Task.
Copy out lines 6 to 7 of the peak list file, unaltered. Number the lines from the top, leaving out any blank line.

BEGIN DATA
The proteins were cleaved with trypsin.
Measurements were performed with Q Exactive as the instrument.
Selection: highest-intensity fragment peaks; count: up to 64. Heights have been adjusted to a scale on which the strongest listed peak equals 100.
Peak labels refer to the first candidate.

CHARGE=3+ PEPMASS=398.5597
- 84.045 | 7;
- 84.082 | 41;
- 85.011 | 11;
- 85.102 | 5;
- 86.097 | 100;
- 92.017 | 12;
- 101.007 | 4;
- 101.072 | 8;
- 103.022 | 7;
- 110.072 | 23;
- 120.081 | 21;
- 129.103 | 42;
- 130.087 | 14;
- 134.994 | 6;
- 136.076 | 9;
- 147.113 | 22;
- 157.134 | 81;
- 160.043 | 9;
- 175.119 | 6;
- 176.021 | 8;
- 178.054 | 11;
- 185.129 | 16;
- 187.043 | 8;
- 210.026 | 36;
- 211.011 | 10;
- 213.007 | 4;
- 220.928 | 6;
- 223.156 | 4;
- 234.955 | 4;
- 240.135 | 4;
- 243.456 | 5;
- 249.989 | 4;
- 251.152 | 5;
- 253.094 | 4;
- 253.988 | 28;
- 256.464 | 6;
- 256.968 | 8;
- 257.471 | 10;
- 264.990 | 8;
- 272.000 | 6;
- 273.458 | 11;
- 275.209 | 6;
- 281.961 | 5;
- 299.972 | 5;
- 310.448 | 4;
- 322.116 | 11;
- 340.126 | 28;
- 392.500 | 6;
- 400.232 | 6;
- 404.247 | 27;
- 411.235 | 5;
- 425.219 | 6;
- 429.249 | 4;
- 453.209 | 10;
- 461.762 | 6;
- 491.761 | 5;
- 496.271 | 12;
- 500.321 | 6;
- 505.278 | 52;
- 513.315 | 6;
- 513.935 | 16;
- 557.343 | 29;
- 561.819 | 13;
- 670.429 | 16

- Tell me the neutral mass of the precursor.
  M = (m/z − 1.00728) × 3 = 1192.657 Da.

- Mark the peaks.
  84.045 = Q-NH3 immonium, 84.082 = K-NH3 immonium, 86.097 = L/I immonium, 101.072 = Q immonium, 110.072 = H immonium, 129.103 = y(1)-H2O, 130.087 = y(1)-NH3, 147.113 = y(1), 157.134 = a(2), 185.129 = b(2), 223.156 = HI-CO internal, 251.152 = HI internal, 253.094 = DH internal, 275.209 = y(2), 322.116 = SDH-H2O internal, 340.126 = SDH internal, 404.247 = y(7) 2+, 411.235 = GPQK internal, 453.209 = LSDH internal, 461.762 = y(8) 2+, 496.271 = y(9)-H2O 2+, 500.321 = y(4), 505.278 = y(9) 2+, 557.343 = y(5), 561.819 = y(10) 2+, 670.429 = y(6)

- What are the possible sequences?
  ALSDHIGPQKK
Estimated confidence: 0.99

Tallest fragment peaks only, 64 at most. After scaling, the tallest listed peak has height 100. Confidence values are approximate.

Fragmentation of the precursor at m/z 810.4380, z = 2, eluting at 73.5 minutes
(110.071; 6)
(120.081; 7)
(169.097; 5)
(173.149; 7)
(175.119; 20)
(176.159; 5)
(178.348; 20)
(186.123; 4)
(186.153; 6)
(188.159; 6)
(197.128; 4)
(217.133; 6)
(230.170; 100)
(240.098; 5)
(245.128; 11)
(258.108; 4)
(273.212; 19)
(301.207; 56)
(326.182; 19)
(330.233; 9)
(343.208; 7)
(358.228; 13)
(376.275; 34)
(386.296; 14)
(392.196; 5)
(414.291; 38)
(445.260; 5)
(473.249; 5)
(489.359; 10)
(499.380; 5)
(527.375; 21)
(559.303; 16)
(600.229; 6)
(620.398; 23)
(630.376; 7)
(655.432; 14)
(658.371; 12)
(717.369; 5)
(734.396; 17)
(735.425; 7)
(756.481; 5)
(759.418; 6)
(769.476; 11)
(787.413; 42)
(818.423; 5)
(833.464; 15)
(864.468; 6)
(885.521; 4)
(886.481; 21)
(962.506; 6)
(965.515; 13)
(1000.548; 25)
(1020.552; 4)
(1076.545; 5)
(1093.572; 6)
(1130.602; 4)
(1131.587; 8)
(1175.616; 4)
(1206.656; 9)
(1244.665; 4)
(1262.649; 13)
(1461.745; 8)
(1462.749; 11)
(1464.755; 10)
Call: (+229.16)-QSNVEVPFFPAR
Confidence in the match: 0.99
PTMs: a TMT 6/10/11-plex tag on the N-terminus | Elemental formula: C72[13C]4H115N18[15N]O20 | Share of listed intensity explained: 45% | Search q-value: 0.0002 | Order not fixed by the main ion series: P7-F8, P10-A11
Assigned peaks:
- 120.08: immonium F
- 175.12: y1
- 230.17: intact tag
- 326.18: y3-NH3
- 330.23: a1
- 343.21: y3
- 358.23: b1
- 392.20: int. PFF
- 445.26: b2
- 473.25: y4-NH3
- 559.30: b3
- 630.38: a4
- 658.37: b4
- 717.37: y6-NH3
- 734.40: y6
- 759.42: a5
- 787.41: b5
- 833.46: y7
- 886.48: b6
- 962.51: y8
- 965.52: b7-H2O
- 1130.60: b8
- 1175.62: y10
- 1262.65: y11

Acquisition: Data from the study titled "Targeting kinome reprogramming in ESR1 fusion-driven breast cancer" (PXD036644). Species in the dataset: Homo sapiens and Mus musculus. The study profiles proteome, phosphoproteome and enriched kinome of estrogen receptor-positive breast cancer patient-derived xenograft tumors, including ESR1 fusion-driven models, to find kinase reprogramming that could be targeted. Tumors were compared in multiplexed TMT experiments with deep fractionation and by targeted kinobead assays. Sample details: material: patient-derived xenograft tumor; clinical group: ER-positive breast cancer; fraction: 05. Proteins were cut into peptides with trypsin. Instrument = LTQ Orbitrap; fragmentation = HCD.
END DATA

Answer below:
- 84.045 | 7;
- 84.082 | 41;